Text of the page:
Don’t it make my blue eyes brown
In some high school yearbooks, they used to put little phrases, separated by ellipses, next to every student’s picture. These little phrases were usually some combination of commentary on your academic achievements, athletic prowess, favorite music, personal quirks, social life, zany exploits, school activities, and good looks. Often there were little in-jokes and asides. The yearbook staff was responsible for writing these driblets, and it was torture coming up with enough to fill the white space for their not particularly smart/attractive/active/popular/well-known classmates. (“All those aprons sewn in home ec…Nickels in her penny loafers…Good posture….Still waters run deep.”)
For whatever reason, two phrases that appeared in yearbooks during my high school years, both, I believe written about girls who were seniors when I was a freshman, continue to stand out in my mind. One was ‘Who’s a mentie-retard?” (Nice, that one.) The other was “enviable eyelashes,” written, as I recall, about a pretty, popular, well-to-do girl. In a small school, I knew who she was, but never got close enough to see for myself whether those eyelashes were, indeed, enviable.
Not that I would have known one way or another.
I don’t suppose I have them, but mine aren’t terrible-terrible. When I wear mascara, which I do once every 4 to 5 years, they, admittedly, look better. But mascara makes my eyes itch, and who cares anyway.
Enviable eyelashes are right up there on my personal list of ‘why bothers’.
So I was understandably intrigued by an article in The NY Times a short while back on the risks of using Latisse to plump your eyelashes into the enviable category.
Latisse – which Brooke Shields plumps for in the TV ads - is the miracle drug, or non-drug, or whatever it is, that turns limp, thin, pale lashes into veritable Fuller Brushes.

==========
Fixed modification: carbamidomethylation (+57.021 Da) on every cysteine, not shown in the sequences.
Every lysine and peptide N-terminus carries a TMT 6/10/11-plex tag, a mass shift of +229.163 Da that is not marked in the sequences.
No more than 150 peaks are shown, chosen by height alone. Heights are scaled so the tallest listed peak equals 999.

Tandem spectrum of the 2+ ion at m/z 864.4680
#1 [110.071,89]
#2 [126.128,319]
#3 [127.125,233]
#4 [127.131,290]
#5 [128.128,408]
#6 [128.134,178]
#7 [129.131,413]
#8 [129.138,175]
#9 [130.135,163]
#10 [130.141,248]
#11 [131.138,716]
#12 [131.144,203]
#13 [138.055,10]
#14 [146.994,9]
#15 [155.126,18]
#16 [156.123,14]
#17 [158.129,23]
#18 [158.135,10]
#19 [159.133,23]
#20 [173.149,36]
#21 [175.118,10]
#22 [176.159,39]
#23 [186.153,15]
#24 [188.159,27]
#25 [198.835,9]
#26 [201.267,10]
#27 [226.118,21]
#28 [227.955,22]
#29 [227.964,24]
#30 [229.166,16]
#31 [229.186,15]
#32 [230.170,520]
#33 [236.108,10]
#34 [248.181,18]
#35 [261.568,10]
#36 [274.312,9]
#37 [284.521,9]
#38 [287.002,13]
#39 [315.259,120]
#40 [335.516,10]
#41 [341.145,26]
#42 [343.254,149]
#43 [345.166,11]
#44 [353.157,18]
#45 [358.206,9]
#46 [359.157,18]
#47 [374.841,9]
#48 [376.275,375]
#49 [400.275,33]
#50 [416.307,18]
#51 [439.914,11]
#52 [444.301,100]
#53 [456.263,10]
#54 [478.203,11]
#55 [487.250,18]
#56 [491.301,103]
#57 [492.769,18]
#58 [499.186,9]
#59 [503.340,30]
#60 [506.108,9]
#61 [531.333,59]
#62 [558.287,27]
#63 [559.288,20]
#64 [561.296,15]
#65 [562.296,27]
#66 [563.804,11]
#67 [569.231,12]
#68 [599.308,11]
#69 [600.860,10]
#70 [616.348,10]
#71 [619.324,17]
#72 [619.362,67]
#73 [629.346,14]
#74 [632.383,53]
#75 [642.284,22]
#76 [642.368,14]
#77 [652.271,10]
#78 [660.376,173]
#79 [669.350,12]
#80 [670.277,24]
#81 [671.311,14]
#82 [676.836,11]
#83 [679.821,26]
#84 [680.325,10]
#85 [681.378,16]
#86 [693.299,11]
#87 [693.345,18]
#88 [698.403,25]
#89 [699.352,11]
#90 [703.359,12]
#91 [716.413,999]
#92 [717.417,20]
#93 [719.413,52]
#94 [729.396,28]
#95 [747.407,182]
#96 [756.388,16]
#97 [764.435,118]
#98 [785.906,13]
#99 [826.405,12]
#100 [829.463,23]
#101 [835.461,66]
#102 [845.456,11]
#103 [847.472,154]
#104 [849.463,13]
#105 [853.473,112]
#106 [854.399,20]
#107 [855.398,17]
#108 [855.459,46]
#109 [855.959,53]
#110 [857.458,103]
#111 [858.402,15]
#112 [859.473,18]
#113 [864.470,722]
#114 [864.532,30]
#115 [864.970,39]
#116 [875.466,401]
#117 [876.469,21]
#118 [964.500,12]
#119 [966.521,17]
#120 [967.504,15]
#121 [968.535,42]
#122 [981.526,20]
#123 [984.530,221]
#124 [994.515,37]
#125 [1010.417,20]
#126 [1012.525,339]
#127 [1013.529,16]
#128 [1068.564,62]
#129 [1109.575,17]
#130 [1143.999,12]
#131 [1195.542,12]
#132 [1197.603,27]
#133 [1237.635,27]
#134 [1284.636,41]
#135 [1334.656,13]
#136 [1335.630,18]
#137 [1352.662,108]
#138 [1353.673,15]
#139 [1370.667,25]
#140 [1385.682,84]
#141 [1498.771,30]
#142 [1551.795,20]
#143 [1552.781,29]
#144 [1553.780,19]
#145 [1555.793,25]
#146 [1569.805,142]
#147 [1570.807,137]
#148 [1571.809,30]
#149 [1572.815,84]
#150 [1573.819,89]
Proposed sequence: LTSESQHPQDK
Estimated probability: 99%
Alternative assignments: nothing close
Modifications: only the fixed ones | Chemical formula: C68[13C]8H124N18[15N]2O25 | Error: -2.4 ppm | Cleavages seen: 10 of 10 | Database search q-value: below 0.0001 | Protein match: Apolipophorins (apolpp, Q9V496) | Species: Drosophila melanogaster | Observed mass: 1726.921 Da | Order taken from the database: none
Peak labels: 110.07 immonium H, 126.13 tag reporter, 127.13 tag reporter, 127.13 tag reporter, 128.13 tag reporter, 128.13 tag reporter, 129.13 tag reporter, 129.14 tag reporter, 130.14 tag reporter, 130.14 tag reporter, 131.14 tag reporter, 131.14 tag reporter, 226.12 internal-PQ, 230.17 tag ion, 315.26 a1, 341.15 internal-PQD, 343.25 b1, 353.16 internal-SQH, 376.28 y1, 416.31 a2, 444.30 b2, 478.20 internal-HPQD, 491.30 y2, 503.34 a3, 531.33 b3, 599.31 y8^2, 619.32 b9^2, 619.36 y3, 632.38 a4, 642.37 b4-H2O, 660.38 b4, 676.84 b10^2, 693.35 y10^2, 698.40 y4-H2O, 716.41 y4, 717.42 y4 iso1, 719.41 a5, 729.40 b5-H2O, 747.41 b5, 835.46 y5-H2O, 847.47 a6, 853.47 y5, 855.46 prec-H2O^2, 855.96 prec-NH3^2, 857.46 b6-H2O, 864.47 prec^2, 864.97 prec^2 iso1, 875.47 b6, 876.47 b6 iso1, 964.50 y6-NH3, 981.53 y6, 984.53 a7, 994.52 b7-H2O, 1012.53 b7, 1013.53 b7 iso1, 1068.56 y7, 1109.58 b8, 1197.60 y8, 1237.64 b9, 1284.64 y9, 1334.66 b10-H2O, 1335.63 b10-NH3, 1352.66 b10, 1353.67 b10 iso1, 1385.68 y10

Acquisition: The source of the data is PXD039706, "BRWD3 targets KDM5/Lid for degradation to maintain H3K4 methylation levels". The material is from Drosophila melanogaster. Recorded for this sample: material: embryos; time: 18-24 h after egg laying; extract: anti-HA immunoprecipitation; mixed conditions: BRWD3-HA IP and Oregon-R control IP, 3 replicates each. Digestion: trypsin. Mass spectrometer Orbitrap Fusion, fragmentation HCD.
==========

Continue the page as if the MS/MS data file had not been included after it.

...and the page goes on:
It’s supposed to require a doctor’s prescription, although wouldn’t you feel kind of like a superficial jerk if you asked your physician to prescribe something to give you thicker lashes. I sure would. And if being prescribed means that it’s covered by insurance, then all I can say is it’s no wonder that health care costs have spun out of control.
Latisse is one of those accidental, Eureka! types of finds – sort of like when Borden’s was experimenting with canned milk products and came up with Glue-All. Latisse came about when it was observed that patients using another Allergan product (eye drops for glaucoma) were growing thicker lashes.
You can’t hold a good product idea down, especially when it comes to vanity. (Remember when people were using Preparation-H to eliminate facial wrinkles?)
So Allergan unleashed – or is it unlashed? – Latisse, and hopes to do $140 million in sales this year.
Talk about enviable eyelashes.
Latisse is supposed to be by prescription-only, but – wink, wink – it’s apparently easy enough to get in beauty salons, or online, sometimes through sites run by Latisse-dispensing physicians. (In some states, it’s legal to prescribe something without seeing the patients.)
For most Latisse-ists, the product works just fine.
But, just like the girl with the curl in the middle of her forehead, when it is good it is very, very good, and when it is bad it is horrid.
…the drug can cause redness, itchiness and irritation, which go away if use is discontinued. Less common is eyelid discoloration, which Allergan, the manufacturer, says “may be reversible.” A rare side effect that has captured the most attention is the chance that one’s hazel or blue eyes could turn brown — forever.
If I wanted to turn my blue eyes brown, I’d get colored contact lenses, thank you.
Blue eyes, genetically speaking, are on something of a death spiral on their own. I read somewhere that, unless you start tinkering with DNA, they’ll be extinct in another hundred years ago. Do we really need to nudge the disappearance of baby blues along?
I know that there’s no risk without reward, but are “enviable eyelashes” really worth altering your eye color?
Just because it hasn’t happened to Brooke Shields (yet) doesn’t mean it’s not going to happen to you.